Published in The Advocate.
What do you do when you are 12 years old and you want to help change the world? You have a slumber party! That is exactly what my sixth-grade friends Alika, Katie, Kat, and I did. My name is Abigail Hasting-Tharp. I am a 12-year-old from Salem, Ore. Youth today do not want to wait until we are adults for the world to be a better place. We have powerful voices and active minds. We have something valuable to contribute to the world now, not some time in the distant future. Yet we need our adult allies to believe in us and help empower us to make that difference now and not wait.
What could the purpose of our slumber party be? Alika, Katie, Kat and I want the world to know that youth think that marriage equality for all is a no-brainer! Love is love. Family is family. It is really that simple. I have two moms and two little brothers. I love them and they love me. My friends and I don’t see what the big deal is about same-sex couples being married legally or having children. We feel there are real-world concerns that urgently need our attention, not the fabricated ones that those opposed to marriage equality make up.
With the U.S. Supreme Court marriage equality hearing happening Tuesday, we are calling for youth aged 12-18 to unite their voices in the simplest of ways — by posting messages, selfies with friends and family, and images of support holding a sign that reads “#OurTurnNow” on social media using the hashtag #OurTurnNow. We think it is time for youth to make our voices known in the court of public opinion. The collection of posts is displayed on the campaign website OurTurnNow.org.
I want to thank several leading LGBTQ advocacy organizations, including Marriage Equality USA, COLAGE, Family Equality Council, GLAAD, GLSEN, the Personal Stories Project, and Our Family Coalition, for helping us get the word out about #OurTurnNow. A shout-out of heartfelt thanks to Brian Silva and Marriage Equality USA! Thank you for believing that youth voices are important and that we can make a difference.
My biggest advocates are my moms. I don’t take their support for granted, because not every youth has support. Youth are kicked out of their family’s homes or their religious communities and/or bullied for being LGBTQ. I have experienced being shunned by all the children in my class, labeled as weird for having two moms. No one would play with me or talk to me. At my school now, my friends and I interrupt bullying for any reason, including homophobia, if we hear or see it anywhere. We feel emboldened by each other’s willingness to be visible about what is right, treating everyone as though they matter and are of equal worth. That’s what #OurTurnNow is all about, youth being visible with our support for people who are LGBTQ and for marriage equality for all.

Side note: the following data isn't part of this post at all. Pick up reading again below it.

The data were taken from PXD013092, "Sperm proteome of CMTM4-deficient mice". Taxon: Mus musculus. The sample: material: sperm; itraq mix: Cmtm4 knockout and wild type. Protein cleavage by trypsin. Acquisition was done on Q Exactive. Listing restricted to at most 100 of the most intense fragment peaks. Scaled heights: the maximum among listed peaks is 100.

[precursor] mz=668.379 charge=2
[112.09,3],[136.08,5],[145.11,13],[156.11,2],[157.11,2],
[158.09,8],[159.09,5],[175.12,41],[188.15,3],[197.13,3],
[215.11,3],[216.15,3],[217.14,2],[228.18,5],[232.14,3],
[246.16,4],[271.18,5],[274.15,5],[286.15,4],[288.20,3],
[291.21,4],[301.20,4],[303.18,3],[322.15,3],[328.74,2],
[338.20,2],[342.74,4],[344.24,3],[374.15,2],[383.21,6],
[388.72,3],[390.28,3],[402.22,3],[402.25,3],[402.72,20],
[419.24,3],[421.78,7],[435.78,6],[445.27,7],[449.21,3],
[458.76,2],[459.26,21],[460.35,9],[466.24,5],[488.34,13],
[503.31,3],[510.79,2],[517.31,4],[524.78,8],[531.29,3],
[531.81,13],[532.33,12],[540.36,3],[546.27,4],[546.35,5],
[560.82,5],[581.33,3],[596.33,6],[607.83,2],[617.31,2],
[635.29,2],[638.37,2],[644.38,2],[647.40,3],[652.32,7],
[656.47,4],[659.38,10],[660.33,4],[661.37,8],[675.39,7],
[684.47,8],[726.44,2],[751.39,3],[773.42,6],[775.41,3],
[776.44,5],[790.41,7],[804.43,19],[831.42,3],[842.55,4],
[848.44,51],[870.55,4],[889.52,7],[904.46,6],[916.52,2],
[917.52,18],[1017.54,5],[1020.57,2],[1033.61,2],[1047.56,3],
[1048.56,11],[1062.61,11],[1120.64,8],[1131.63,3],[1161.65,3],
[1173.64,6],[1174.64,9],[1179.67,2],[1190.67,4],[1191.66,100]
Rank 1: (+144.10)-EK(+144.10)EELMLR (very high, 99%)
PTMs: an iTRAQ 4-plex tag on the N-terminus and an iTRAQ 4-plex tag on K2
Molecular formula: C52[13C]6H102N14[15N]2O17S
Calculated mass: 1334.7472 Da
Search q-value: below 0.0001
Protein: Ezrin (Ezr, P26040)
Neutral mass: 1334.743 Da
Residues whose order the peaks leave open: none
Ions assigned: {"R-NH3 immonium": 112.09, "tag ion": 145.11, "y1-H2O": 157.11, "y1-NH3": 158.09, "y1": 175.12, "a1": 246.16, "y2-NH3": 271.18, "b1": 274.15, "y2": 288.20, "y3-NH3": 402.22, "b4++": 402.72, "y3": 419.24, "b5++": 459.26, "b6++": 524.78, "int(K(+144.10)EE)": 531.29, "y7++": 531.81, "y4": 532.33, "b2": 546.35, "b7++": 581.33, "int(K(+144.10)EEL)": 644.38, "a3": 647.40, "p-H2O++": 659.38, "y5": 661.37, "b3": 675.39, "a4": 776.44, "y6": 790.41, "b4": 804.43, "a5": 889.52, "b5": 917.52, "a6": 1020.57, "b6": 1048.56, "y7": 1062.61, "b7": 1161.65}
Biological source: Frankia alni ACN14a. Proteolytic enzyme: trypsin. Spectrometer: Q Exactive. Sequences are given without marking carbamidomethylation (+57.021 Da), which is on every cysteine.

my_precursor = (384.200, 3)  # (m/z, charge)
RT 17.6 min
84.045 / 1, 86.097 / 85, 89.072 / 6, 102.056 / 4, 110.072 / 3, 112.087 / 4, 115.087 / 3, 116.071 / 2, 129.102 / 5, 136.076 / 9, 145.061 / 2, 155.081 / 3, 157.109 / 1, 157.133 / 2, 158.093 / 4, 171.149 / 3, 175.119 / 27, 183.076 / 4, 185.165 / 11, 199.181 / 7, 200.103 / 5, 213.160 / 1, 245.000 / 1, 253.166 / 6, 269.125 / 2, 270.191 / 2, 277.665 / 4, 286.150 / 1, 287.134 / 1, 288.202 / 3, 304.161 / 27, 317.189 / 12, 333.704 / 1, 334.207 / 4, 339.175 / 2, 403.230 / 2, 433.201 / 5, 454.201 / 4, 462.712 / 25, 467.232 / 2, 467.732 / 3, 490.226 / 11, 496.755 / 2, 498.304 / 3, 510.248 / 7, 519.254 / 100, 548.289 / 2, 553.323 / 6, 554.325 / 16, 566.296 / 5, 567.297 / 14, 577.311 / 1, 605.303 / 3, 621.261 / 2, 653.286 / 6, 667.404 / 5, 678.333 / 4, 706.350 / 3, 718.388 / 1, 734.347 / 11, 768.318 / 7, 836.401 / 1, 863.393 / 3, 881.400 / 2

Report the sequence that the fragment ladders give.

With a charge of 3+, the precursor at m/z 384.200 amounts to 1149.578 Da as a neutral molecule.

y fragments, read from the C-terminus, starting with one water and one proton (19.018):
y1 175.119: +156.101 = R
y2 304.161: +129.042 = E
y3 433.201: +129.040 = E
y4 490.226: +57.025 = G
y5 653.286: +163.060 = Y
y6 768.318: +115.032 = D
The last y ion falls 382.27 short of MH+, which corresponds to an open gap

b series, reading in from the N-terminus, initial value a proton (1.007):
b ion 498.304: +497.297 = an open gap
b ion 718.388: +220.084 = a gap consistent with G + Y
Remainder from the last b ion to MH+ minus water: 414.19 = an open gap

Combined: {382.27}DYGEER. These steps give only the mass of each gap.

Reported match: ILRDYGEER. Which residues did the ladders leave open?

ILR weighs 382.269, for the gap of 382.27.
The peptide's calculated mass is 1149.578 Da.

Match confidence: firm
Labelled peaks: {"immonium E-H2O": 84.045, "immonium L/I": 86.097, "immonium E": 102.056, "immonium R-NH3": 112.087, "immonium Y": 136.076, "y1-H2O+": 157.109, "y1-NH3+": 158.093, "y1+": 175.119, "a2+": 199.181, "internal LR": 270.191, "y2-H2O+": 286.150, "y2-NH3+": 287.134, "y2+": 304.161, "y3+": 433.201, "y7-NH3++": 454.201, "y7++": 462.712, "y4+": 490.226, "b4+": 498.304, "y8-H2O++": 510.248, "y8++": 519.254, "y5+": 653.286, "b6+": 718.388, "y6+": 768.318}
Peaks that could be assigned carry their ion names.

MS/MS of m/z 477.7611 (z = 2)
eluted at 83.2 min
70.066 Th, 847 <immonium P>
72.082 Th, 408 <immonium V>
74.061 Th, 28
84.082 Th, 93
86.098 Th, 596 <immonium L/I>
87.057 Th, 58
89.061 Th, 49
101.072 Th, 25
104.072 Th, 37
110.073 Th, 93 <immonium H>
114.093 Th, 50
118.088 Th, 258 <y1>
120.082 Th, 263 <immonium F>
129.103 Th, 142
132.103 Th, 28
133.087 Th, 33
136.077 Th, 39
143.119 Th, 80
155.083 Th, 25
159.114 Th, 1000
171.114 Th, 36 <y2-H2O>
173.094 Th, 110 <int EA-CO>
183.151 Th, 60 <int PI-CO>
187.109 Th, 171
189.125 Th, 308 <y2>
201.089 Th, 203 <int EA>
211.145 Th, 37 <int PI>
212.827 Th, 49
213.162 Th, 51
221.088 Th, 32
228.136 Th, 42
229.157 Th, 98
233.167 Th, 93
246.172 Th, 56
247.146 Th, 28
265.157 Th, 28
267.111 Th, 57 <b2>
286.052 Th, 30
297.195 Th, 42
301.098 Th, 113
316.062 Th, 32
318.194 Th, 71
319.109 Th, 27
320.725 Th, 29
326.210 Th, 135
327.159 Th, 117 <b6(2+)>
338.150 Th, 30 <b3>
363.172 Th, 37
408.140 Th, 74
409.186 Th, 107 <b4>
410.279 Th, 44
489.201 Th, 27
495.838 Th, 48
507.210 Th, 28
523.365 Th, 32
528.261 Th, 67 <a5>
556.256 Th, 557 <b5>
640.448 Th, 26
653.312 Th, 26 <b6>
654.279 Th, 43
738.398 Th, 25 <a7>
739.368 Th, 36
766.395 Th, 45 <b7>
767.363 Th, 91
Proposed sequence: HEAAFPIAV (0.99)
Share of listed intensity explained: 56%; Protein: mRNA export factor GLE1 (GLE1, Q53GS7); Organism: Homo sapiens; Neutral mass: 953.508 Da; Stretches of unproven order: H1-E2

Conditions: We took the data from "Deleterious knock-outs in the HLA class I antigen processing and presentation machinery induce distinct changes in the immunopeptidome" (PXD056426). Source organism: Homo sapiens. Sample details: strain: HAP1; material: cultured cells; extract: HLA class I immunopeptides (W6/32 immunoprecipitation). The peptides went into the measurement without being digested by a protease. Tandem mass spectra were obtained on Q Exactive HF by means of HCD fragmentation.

Youth feel there are far more important issues to worry about, like that one in five children in the U.S. live in poverty or that bullying for any reason exists. We ought to feel threatened by global warming, not by people just because they are LGBTQ or black! Let us not forget that Black Lives Matter, that basically we have yet to realize the goals set out in Martin Luther King Jr.’s “I Have a Dream” speech. We need to rally together around issues that are unfair and privilege one category of people over another based on the mythical idea of normal. The over 1,400 civil rights and protections that accompany civil marriage ought to be available for people like my moms and for families like mine. It’s #OurTurnNow! Post, post, post, and then post some more!
“How wonderful it is that nobody need wait a single moment before starting to improve the world!” —Anne Frank
ABIGAIL HASTING-THARP is a 12-year-old sixth-grader living in Oregon. She loves learning, swimming, and volunteering at a local wildlife rescue center. She hopes to someday be a marine biologist.